Many investors turn to mutual funds because thecan make it fairly easy to see solid returns while maintaining a degree of diversity.
Unfortunately, there are mutual funds that come with extra charges, called. These can be costly, eroding your real returns. Choosing no-load mutual funds can be one way to reduce the fees that you pay.
1. You Might Have To Ask for A
If you are working with a , you might have to ask for a no-load fund. Although some automatically look for a no-load fund for you, some of them are paid on , and are more interested in getting a bit of a bump with that .
2. There Are Still Costs With No-Load Funds
"No " doesn't "no cost." All mutual funds have expense ratios. The first time I invested in a no-load fund, I ended up with a 2% annual , which is pretty high. (I didn't know any better!) On top of that, there might be other fees, like the 12b-1 fee.
It's not enough to just ask for a no-load mutual fund if you are looking for something low-cost. In fact, what you are probably looking for is an index fund. Index funds, almost by , are no-load, and they have low expense ratios.
4. You're Better Off Going To The Source
Financial advisors and brokers might tack on other fees, including transaction fees. Going straight to Fidelity or Vanguard to purchase your no-load funds can mean lower costs in the long run.
It's important to understand that any actively managed , including a no-load mutual , comes with strict guidelines. are managed according to rules that specify what types of assets are included. Even with open-end , at least 80 percent of the assets have to follow particular guidelines. For example, if you've invested in an energy sector and the energy sector tanks, there's not much you can do other than abandon the -- even the manager can't change the asset allocation.
6. No-Load Funds Don't Trade Like
Your no-load fund is bought and sold from the company. It doesn't matter what time you buy or sell . Your is priced according to the value of the investments when the markets close. If you want a that trades like a , you need to invest in an ETF.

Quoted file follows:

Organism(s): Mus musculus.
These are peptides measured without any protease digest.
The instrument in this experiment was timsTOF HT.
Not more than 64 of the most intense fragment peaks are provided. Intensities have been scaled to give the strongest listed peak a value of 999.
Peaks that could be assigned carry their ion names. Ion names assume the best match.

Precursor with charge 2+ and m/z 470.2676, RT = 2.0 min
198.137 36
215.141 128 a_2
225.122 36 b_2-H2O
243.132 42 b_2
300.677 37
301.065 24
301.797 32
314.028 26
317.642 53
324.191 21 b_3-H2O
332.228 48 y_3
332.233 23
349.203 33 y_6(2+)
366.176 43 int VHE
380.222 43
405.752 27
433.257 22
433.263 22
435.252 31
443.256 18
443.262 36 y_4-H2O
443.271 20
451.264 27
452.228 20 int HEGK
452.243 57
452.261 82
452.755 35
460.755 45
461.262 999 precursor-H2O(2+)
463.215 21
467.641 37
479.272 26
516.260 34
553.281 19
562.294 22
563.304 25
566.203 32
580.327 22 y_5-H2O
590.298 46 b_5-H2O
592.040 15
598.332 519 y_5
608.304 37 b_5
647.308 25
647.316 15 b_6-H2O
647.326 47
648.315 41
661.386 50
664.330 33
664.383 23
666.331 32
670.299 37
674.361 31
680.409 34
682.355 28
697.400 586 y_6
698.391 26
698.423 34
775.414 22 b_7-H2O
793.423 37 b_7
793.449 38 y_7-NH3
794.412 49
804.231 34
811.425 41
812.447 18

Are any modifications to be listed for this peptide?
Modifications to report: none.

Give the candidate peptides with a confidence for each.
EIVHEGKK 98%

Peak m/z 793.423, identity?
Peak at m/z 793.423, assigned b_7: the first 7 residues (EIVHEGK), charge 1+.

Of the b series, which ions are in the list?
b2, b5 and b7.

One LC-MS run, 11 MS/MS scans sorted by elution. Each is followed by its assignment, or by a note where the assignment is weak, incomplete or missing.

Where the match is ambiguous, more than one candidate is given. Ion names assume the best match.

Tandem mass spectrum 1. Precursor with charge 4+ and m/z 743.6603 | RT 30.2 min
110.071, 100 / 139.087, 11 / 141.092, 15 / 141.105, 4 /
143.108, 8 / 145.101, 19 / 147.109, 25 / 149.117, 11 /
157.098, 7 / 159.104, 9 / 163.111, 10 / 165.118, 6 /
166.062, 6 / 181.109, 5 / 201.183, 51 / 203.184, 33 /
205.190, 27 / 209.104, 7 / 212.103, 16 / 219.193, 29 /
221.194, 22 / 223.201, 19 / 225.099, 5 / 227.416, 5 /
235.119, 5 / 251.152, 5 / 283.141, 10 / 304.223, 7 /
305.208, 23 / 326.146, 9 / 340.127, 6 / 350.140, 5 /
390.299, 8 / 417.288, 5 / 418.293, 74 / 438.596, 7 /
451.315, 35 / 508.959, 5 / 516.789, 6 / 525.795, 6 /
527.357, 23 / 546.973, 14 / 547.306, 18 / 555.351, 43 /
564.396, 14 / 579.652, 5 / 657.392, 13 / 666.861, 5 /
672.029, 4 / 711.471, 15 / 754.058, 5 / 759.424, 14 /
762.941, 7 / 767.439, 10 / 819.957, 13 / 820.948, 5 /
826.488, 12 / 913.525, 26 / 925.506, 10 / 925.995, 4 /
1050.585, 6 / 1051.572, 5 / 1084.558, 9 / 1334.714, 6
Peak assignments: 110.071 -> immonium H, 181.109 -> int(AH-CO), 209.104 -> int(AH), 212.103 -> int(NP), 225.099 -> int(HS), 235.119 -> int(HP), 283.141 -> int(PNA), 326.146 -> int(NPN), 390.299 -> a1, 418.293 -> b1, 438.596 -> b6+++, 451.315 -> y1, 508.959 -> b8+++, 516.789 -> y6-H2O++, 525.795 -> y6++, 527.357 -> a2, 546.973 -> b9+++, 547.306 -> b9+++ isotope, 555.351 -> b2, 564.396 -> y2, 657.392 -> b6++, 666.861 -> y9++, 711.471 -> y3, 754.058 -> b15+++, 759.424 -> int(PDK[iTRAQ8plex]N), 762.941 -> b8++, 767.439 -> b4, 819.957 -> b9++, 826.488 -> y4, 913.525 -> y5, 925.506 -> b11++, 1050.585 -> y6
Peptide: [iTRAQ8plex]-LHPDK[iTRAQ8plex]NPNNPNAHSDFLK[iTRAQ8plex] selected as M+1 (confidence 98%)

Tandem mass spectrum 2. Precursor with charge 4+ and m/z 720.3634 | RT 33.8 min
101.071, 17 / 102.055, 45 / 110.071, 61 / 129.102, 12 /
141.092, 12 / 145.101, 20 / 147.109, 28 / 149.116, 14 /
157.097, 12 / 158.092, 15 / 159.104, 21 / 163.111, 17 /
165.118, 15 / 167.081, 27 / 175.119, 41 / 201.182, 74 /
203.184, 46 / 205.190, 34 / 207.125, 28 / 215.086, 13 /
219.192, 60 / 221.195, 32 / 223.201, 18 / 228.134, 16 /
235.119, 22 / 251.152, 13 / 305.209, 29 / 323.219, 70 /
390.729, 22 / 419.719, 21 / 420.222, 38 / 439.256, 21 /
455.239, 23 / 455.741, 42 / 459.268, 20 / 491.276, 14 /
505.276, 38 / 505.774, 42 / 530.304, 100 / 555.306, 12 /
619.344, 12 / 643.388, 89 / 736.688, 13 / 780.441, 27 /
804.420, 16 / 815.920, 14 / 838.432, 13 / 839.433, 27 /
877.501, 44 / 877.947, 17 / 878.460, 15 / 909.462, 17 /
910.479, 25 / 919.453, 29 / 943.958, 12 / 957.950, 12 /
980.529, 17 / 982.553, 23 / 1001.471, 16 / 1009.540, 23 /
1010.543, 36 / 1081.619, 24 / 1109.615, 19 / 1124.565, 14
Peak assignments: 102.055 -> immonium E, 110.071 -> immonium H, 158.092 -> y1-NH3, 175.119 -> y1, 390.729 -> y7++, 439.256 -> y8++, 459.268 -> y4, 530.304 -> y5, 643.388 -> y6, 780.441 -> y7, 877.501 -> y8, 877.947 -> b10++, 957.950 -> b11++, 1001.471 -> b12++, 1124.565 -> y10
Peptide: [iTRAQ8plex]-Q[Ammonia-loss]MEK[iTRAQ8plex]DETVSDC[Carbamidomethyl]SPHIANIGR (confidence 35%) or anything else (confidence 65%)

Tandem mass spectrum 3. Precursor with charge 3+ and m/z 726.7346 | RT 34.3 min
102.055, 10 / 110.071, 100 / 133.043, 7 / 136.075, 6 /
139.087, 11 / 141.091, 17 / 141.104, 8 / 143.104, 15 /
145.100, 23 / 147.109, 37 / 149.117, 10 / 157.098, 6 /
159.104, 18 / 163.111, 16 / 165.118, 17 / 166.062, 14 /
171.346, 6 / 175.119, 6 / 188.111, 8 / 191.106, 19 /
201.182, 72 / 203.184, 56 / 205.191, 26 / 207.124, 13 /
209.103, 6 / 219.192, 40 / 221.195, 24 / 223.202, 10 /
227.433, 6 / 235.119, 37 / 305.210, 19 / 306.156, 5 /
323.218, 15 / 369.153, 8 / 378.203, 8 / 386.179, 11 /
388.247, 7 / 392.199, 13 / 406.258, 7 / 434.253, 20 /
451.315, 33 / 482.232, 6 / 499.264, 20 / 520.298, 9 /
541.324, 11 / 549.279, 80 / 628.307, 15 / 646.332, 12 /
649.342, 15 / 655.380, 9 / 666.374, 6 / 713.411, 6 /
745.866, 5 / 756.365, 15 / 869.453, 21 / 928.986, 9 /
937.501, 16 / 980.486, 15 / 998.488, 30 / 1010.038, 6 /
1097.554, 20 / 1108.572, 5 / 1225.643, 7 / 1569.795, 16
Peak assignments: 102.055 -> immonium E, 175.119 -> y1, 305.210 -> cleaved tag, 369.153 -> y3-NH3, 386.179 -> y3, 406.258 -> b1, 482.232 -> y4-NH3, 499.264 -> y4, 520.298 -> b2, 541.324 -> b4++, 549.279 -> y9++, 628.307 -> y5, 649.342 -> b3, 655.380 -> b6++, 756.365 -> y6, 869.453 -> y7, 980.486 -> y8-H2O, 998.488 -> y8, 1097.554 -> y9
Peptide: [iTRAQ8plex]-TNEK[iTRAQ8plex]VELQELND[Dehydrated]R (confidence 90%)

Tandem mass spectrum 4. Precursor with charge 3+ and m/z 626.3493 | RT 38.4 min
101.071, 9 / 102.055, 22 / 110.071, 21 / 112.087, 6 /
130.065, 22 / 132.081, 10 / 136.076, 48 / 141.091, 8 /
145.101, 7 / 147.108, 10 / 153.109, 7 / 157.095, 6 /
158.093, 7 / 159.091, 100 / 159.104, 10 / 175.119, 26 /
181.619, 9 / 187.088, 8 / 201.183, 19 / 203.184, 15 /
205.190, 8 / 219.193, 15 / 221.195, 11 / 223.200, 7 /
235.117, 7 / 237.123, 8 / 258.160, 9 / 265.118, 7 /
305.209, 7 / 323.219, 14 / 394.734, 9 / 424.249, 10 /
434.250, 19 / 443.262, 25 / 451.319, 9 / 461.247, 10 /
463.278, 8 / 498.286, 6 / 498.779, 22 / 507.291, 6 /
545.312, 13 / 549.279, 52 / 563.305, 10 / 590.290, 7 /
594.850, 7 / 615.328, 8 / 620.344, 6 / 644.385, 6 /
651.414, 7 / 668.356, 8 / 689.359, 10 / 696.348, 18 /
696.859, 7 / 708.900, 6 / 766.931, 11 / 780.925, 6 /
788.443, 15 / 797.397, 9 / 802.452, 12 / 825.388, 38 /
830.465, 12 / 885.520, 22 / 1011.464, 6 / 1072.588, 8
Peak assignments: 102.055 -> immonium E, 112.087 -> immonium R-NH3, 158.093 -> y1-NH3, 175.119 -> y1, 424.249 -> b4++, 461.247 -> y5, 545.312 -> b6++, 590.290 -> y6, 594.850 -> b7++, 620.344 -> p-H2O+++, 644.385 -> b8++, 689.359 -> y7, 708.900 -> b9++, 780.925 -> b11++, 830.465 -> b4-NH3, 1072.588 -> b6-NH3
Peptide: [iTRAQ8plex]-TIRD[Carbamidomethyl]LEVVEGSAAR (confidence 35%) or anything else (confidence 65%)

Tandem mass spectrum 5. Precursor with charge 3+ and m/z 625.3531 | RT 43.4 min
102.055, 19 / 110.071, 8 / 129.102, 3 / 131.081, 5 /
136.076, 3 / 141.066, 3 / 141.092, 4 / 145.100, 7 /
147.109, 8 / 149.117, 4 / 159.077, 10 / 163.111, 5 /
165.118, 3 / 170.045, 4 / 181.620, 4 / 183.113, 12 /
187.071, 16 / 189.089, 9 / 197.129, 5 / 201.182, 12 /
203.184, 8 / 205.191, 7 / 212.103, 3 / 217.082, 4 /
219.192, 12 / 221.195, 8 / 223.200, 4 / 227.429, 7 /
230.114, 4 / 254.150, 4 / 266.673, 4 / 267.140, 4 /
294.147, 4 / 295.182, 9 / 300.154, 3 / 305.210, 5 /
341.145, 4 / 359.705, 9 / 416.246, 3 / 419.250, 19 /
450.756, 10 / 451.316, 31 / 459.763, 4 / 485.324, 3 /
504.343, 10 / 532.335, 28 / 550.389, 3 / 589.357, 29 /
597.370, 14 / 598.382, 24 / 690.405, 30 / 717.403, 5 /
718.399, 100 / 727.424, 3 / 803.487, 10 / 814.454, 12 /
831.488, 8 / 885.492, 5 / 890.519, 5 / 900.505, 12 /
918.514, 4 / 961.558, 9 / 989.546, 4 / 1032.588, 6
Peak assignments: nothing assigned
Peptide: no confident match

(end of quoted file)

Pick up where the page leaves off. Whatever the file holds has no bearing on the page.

Just as mutual funds don't trade like on the , they aren't taxed like . Instead, your depends on how the trades what's held in the fund. Basically, the or loss is realized based on when the fund manager makes his or her trade on the individual securities within the .
A fund manager might have added more shares of Company X to the last . This , the manager sells those shares at a . The are taxed, and those are passed on to the shareholders. For those who invested in the last , it's not so bad; they realized a . But if you bought shares of the mutual fund last month, just before the trade was made, you probably didn't realize the . However, as a shareholder, you are still taxed on the . This makes many mutual funds -- even no-load funds -- inefficient come time.
8. You Might Be Better Off With
A no-load mutual fund is better than one with a . However, an index fund is often better than any actively managed . And if you want to avoid some of the inefficiencies that can result from mutual fund trading, an ETF might be your best bet altogether. You get the effect of the , but the ETF is traded and taxed like a .
TheAnswer: Just because a mutual fund is no-load doesn't mean that it comes without cost or that it's right for your portfolio. You could actually come out ahead by purchasing from discount brokers that with no transaction fees and low expense ratios.